Iranian protesters have found a new outlet to mobilize and take action. The presidential election has proved how much opposition supporters can demand change without necessarily taking to the streets. Just give them a computer and an Internet connection and watch what they can do.
At the height of the protests and disorder in Tehran on Saturday and Sunday, Twitter was used to give graphic accounts to a worldwide audience – even if they were a maximum of 140 characters. Tweets from “Change for Iran” were among several that offered real time updates: “…my friend saying more than 100 students arrested, I can’t confirm this but the numbers are high. bastards just attacked us for no reason, I lost count of how much tear gas they launched at us! …we have now some students with urgent need of medical attention I’m calling out to all ppl who can come here don’t leave us.” Some Iranians are already veterans on social networking sites with loyal followings. They offer the world a unique voice: free, unfiltered and very different from what the Islamic Republic of Iran’s media propaganda offers viewers and readers. Internet service is available in Iran but it is still in its infancy. Available in homes, on hand-held devices and in select cafes, the Internet is slow and unreliable at times, says blogger and aspiring journalist Ali from Tehran, a supporter of opposition leader Mir Hossein Mossavi. This makes services such as Skype almost impossible to operate. Watch the role technology has had in the election » Still, it provides users with an outlet to the outside world as the country waits for broadband and wider wireless coverage. With the absence of text messaging and mobile services — both were cut off across the country on and around election day and were still blocked on Sunday — Twitter proved to be the most reliable communication technique between people inside Iran and millions of others on the outside thirsty for any update. Twitter has enabled people to express to the world their hopes for the elections, excitement at the chance of exercising their right to vote, jubilation in President Mahmoud Ahmadinejad’s camp and shock and disappointment among Mossavi’s supporters.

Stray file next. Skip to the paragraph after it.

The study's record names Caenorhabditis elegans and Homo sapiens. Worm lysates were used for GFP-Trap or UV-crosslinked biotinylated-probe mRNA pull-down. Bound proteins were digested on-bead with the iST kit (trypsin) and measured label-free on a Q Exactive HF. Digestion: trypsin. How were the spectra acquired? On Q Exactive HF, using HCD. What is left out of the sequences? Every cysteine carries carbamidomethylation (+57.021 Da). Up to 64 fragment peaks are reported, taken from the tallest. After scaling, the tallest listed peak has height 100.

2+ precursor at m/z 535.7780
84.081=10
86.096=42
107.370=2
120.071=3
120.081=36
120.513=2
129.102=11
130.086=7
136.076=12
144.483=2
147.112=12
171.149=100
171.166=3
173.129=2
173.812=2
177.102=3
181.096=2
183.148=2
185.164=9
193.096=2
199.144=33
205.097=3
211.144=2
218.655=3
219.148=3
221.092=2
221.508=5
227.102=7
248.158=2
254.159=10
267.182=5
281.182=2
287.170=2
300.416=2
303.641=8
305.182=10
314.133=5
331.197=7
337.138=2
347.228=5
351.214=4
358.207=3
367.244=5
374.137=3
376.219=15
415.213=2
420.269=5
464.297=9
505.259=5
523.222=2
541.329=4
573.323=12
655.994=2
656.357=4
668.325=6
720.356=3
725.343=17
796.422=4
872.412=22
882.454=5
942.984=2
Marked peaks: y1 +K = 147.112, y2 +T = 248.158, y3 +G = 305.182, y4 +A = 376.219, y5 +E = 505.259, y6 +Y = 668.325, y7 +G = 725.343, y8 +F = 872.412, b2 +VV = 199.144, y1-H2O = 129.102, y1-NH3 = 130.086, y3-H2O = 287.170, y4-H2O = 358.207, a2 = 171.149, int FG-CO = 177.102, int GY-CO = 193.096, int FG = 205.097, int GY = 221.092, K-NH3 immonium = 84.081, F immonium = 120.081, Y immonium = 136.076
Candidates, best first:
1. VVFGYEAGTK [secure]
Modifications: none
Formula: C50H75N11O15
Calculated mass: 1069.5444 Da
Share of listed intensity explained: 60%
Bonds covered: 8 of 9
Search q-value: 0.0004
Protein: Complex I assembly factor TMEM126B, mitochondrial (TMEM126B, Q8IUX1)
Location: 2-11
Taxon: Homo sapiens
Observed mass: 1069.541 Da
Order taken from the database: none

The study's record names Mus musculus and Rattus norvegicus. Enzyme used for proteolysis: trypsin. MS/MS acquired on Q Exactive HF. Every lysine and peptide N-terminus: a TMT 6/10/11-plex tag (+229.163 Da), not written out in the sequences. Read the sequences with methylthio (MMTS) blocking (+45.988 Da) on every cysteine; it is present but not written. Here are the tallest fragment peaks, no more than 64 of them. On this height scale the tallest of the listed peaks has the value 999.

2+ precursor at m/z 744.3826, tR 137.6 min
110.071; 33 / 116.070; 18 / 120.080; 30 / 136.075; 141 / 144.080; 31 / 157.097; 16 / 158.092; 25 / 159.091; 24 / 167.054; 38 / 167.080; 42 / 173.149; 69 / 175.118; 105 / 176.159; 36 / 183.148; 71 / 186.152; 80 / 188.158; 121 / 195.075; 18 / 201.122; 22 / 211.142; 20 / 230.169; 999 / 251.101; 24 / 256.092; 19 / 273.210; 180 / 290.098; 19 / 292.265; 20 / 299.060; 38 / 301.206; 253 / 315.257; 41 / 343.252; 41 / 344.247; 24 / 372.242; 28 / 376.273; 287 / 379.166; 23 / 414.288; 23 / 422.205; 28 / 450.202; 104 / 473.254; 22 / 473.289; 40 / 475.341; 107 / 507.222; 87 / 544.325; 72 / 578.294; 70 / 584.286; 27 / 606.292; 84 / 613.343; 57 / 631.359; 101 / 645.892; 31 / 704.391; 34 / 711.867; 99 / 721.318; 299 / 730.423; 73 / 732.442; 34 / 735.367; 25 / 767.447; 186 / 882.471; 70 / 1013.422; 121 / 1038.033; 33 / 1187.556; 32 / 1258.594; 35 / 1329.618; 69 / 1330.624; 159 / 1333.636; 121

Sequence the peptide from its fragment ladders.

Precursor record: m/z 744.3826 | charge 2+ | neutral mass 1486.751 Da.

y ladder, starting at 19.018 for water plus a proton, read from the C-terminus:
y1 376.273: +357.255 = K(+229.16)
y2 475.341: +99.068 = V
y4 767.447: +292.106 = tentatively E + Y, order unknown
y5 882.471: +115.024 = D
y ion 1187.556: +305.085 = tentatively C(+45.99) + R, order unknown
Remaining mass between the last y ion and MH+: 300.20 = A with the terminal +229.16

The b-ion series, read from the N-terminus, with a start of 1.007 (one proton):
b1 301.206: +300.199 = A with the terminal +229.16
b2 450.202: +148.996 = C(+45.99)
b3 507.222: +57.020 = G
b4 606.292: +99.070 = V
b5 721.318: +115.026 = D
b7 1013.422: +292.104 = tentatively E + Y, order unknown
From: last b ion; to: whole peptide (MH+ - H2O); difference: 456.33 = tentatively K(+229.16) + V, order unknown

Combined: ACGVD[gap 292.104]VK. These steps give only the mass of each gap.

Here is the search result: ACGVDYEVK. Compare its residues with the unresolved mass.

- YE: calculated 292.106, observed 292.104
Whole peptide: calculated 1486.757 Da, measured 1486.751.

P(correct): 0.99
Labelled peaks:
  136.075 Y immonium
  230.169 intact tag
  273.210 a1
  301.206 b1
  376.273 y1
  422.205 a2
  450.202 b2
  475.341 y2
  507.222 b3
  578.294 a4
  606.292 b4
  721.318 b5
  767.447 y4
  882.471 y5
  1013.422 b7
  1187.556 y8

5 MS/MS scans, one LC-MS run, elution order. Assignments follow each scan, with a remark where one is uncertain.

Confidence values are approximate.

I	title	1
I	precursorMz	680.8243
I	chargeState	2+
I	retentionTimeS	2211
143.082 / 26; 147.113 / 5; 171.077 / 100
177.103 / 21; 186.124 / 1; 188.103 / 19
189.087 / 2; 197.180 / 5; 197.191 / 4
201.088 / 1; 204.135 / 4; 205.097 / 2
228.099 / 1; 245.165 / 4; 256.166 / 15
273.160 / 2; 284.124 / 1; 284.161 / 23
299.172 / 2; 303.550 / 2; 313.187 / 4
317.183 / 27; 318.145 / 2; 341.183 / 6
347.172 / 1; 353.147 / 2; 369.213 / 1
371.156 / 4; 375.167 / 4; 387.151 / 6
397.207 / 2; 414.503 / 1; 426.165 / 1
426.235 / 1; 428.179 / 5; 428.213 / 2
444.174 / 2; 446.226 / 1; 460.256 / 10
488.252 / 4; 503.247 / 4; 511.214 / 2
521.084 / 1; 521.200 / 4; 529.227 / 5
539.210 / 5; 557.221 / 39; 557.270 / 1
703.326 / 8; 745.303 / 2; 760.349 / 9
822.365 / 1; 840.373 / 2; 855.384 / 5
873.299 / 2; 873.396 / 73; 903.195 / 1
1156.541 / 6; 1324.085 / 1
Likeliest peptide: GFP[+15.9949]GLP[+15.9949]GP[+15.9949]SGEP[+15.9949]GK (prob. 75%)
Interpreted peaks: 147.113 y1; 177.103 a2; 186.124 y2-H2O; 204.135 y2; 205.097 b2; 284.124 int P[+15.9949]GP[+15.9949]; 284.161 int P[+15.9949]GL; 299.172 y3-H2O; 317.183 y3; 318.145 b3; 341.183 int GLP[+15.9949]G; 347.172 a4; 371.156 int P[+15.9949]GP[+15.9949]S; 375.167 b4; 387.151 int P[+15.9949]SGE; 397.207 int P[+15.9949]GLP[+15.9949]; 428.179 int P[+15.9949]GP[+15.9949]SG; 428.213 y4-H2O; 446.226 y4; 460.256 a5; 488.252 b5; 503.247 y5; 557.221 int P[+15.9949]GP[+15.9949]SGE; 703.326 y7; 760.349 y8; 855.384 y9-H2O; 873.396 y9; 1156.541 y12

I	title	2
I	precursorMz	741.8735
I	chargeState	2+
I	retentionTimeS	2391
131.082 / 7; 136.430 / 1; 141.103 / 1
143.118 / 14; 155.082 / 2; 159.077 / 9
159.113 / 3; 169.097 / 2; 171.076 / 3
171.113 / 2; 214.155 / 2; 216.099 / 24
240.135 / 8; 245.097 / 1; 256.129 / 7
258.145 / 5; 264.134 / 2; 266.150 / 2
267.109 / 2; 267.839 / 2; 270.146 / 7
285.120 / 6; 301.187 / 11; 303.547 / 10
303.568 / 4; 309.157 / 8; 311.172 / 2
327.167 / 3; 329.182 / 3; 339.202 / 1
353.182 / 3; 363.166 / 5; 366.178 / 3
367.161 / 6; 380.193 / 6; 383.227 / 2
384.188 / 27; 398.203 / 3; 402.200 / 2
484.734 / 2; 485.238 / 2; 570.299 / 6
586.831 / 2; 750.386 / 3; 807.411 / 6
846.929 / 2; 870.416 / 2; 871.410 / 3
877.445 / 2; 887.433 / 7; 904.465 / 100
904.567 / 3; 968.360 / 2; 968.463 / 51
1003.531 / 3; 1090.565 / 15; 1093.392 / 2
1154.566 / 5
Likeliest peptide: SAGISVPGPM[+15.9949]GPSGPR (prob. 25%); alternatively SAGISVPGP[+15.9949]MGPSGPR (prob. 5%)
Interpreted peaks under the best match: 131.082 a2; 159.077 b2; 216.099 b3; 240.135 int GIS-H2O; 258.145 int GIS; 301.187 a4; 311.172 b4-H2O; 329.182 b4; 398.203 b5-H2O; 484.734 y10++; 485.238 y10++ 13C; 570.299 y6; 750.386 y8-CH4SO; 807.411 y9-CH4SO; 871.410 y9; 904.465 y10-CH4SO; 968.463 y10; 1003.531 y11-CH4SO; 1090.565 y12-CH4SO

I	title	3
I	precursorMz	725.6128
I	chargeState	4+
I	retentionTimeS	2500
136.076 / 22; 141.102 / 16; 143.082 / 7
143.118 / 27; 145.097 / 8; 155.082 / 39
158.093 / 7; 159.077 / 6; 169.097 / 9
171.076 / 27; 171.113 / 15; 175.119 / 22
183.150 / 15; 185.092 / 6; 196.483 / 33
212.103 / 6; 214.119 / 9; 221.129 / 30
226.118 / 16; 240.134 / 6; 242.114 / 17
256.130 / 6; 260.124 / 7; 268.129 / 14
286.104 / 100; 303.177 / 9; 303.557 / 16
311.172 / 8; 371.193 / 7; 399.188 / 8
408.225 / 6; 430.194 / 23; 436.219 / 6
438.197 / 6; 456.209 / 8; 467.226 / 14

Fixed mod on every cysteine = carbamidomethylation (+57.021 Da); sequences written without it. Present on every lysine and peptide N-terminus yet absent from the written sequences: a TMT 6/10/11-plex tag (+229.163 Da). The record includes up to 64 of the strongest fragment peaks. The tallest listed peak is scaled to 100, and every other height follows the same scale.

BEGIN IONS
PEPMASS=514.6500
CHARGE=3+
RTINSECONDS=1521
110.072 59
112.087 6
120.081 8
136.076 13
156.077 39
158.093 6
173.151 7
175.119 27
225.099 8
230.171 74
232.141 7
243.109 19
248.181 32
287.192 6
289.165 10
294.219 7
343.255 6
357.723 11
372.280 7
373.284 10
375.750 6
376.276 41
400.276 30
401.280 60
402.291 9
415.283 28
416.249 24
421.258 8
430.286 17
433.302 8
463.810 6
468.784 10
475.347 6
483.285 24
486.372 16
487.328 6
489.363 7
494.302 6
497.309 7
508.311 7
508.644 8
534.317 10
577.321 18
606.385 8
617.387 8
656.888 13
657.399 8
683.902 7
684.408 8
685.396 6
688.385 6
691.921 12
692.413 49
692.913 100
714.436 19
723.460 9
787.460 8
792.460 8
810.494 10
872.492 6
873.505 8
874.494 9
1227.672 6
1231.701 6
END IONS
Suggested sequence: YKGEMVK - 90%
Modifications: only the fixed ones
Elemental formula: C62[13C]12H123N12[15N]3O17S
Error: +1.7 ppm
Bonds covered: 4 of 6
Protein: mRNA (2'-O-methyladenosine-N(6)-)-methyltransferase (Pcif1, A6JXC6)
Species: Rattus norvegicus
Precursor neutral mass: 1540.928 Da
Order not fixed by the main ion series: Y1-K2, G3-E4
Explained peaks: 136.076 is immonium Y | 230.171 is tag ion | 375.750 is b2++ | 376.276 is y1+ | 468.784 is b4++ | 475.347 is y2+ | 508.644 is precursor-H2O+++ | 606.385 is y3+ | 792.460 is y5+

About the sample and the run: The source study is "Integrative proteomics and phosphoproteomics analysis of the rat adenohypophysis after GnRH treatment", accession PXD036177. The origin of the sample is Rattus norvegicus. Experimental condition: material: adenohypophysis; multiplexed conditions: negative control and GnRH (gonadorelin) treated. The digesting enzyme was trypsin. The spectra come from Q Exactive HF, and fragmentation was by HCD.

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Now they’re keeping the Twitterverse ablaze with information about Moussavi, his challenge to the election results and his intent to request their annulment. Moussavi’s supporters comfortably outnumber Ahmadinejad’s on Twitter but both are represented. Facebook is also very popular in Iran, says Ali. He wholeheartedly believes that Facebook was the reason behind what he describes as a successful campaign by President Ahmadinejad’s main rival. Ali says Moussavi campaign managers organized supporters, planned gatherings and garnered support through Facebook pages dedicated to the Reformist candidate. “His Facebook page got huge amount of fans on it, pictures spread extremely fast,” says Ali. It was used on Saturday and Sunday to organize and announce street protests, to send out warnings about police activity, but especially to keep followers abreast of his whereabouts. They were the first to talk about his forced house arrest. President Ahmadinejad also jumped on the social networking bandwagon ahead of the race. However, his popularity there pales in comparison to that of Moussavi. Both candidates’ pages remain a main source of information for updates and breaking news. In fact we’ve seen many cases of news breaking on Facebook first while confirmation came later, including Moussavi’s house arrest and Ahmadinejad’s planned addresses. According to Iranian bloggers, website filtering falls under the oversight of the Intelligence Ministry in conjunction with the Ministry of Information and Iran’s judiciary. Bloggers complain that at times the ministry filters words like “violence,” “unrest” and “democracy.” Recently, Ali believes the censors were filtering content based on a candidate’s name. Moussavi supporters claim filtering particularly targeted their candidate after his popularity soared and authorities feared he would pose a serious challenge to Ahmadinejad.
Another challenge for Iranians comes from the U.S. Because of its sanctions against Iran, some services like video conversations are not allowed. So, it’s a tap dance sometimes to figure out the best way to talk to someone in Iran. People don’t like to use landlines or mobile phones for fear of their calls being traced. They don’t like e-mails as they can leave a trace. They do however feel comfortable with services like Google Talk. They find it safe, as no one can see what they look like and with common Iranian first names like “Ali” and “Shahrzad”, as my main contacts are named, they find a way to communicate with the world as few Iranians have done before.